In fact, I read The Fault in Our Stars over talking to my friends, over talking to my family, and over eating (YES EATING!!). So much so that one of my “friends” told me that I was crazy and totally dissed my reading. You know what? Sometimes books are better than people. Scratch that. Books are better than people. And John Green is a god.

^The movie is out June 2014, I suggest you get reading 😉

You don’t have to be a bookworm to understand the connection built with books. In fact, you don’t even have to like reading. Just pick up a book and look it over. Eventually you’ll find a book you love- one that you really click with. Okay? Okay.



5 responses to “The Quiet Friendship

  1. Your blog shows me a whole entire new side of you and I love the way you use humor here and there. It might be because I laugh at everything (in a good way) but blogs are different. Long posts can be a bore sometimes but the way you write in all your posts makes me smile every time. Makes me want to read your future blog posts too. ^^

    • Thank you!! 😀 That means so much to me coming from you. And I LOVE LOVE LOVE your videos! They’re really insightful and I’m laughing throughout (haha, in a good way as well). Subscribed!- because I want to see where you take vlogging 🙂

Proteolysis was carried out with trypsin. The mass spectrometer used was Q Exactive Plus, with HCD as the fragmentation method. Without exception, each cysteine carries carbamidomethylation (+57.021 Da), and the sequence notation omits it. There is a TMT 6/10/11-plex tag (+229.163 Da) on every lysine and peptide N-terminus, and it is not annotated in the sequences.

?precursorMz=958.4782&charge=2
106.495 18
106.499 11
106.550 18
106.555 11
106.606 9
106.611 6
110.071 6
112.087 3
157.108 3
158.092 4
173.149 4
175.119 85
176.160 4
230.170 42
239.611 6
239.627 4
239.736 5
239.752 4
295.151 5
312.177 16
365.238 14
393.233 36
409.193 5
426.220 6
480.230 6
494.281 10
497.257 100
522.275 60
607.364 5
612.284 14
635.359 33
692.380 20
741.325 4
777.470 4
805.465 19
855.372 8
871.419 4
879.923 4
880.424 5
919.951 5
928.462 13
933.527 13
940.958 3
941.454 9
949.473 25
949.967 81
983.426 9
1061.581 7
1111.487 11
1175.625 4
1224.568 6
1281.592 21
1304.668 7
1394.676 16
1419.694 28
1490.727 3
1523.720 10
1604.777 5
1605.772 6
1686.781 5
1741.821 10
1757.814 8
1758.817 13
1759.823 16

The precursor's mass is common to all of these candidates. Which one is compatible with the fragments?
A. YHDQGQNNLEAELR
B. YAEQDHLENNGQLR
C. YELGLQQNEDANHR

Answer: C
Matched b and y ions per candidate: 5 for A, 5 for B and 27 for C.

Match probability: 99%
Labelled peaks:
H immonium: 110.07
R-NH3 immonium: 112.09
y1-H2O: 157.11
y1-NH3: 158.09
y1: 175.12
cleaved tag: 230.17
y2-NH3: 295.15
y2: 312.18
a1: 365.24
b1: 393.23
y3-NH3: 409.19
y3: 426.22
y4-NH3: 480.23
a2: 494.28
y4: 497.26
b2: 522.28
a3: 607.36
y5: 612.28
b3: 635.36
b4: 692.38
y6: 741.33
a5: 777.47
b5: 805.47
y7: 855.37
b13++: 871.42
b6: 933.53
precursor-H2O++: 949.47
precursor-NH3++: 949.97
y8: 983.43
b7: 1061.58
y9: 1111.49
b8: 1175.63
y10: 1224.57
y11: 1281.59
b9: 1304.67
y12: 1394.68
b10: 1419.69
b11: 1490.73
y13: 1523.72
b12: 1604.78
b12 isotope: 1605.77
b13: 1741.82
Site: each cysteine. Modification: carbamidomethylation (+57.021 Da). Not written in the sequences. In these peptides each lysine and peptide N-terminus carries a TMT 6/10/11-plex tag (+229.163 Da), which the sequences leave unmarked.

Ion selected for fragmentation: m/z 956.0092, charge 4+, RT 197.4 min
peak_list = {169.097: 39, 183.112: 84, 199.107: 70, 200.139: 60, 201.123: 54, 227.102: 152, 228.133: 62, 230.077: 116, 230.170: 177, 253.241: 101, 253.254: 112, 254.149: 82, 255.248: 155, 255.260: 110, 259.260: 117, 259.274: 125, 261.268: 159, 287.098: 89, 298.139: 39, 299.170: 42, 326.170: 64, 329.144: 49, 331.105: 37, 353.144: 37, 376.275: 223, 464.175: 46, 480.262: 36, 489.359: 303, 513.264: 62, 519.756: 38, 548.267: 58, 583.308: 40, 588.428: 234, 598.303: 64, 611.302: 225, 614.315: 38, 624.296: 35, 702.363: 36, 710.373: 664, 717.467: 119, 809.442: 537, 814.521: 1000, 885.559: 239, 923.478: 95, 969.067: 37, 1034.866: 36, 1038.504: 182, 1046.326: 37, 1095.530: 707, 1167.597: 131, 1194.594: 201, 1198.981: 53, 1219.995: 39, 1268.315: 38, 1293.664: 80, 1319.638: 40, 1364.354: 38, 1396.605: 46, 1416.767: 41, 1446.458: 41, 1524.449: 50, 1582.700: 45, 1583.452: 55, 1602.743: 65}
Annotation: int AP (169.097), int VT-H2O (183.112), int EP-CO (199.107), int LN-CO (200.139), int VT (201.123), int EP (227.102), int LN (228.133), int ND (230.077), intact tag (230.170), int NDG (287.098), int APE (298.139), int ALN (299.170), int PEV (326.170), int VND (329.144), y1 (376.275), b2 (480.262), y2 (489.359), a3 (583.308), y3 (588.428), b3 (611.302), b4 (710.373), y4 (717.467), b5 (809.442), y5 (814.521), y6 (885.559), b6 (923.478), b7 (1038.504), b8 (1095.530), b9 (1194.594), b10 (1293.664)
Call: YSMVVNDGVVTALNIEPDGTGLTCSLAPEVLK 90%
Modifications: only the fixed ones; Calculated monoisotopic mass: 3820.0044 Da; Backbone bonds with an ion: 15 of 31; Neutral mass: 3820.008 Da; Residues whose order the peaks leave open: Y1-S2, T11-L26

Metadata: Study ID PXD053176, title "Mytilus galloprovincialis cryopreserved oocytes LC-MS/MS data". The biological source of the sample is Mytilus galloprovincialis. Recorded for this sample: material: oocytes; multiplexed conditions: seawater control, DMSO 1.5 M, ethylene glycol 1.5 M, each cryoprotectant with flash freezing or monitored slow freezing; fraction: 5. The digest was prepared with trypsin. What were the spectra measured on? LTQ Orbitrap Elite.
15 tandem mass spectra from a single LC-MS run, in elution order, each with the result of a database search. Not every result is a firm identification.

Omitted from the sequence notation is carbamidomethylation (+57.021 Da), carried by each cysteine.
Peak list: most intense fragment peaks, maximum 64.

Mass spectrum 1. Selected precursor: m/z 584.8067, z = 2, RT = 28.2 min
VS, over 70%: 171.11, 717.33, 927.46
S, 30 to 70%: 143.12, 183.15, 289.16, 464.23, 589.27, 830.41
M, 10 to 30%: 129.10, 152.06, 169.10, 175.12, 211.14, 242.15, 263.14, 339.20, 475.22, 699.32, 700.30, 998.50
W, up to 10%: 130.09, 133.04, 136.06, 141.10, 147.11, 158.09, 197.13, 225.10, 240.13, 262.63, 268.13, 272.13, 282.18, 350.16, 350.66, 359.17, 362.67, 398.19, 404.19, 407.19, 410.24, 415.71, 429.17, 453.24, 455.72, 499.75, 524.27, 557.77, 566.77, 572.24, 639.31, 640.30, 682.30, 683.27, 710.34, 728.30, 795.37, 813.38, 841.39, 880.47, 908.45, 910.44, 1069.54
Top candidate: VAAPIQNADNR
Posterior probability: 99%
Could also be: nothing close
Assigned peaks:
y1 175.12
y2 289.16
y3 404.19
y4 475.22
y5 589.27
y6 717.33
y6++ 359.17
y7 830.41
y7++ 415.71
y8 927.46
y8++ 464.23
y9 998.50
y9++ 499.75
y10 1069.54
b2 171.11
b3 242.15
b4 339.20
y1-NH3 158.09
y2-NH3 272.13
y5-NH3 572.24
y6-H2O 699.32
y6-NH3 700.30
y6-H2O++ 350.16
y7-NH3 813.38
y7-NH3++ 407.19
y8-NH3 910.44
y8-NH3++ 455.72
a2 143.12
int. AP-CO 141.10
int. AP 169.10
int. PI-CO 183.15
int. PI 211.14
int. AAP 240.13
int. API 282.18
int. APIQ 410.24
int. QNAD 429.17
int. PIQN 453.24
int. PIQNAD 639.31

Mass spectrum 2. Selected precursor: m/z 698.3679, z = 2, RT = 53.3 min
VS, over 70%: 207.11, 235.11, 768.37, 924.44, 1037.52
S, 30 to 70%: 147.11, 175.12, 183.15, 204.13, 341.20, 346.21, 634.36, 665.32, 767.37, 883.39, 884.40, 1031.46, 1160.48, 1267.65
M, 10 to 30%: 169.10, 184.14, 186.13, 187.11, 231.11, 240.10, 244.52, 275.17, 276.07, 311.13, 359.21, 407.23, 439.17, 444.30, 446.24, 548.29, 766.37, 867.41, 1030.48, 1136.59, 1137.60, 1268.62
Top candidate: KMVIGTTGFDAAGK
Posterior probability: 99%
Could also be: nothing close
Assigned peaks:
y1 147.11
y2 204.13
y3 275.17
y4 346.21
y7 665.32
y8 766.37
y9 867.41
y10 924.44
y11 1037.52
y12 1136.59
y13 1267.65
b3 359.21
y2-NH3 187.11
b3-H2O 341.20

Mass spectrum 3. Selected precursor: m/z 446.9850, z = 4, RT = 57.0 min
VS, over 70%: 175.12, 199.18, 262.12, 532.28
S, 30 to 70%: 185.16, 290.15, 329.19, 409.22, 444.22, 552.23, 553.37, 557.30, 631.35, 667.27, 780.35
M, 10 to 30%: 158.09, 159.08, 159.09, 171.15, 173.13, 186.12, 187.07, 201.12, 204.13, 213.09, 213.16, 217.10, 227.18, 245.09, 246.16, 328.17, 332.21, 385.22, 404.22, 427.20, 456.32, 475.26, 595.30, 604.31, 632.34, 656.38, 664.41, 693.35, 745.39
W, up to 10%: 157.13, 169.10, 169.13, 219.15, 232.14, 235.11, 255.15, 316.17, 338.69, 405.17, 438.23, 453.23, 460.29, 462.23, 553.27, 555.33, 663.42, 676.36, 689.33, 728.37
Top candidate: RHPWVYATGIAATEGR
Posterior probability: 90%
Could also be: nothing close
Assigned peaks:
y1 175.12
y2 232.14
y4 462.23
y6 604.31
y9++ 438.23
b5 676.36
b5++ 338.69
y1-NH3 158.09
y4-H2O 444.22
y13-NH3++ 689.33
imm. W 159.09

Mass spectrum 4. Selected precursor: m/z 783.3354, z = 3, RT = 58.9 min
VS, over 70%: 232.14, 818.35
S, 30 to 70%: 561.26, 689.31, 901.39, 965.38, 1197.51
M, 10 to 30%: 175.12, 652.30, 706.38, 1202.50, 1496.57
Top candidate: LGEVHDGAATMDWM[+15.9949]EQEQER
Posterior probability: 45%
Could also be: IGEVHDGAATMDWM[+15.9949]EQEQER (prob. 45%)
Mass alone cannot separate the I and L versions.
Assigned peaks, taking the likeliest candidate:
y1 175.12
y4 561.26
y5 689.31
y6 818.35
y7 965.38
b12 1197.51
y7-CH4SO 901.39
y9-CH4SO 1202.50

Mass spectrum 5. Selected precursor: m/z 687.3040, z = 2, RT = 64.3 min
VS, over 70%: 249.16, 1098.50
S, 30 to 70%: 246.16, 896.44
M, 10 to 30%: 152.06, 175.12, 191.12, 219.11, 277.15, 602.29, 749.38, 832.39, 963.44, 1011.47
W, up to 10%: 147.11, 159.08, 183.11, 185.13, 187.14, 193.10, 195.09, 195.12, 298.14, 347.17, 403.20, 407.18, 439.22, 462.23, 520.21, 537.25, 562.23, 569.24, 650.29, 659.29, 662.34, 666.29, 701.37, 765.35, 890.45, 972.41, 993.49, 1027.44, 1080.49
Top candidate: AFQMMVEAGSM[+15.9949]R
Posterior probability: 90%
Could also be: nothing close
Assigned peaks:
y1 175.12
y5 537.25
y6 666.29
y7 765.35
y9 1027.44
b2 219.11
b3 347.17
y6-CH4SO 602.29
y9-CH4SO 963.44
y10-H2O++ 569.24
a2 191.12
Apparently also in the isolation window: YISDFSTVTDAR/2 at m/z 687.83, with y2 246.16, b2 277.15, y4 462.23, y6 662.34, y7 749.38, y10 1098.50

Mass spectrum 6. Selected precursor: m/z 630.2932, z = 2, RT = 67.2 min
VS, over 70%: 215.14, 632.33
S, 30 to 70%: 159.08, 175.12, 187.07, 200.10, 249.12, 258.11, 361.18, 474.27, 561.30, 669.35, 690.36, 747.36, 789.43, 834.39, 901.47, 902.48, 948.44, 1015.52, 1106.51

2. Ahhh this is a feel I know greatly ;v;

    I have also never really hated a book, save one. And I have a feeling they are similar and style. (also I’m really curious as to what book you read was as abhorrent as that xD)
    I’m curious if you have any feelings on whether or not the author of a book sees his characters as people or tools when he writes them (using “he” as the general for both genders here.), or what kind of character structure he uses depending on the author. What makes a character a good character?

    Keep writing, my friend~

    • Thank you for the insightful comment!

      In this book, the author saw his characters as people and if anything I think he did a relatively good job at depicting human nature (in the scenes and parts of the books I could understand). I think a good character is one that has many levels and layers of emotion and detail to it. A good author will know that the time planning a character is just as important as the story itself.
      A great example of this is in A Tale of Two Cities. I loved the character Sydney Carton because he was seen by the reader in so many perspectives throughout the book. He started off as a drunk and somehow evolved into a respected man doing something selfless to protect those he loved.
      A horrible example of character planning would be from the movie I watched Sharknado (*cringes). In this movie, one character in particular apparently was in a horrible accident-involving sharks during her childhood and was scarred for life, seeking revenge on the sharks. (Don’t watch the movie unless you’re ready for bad acting, horrible effects, and stupid characters.)

      I hope that answers your question haha. -Katrya 🙂

  3. Pingback: too busy to read | Treehouse Thoughts·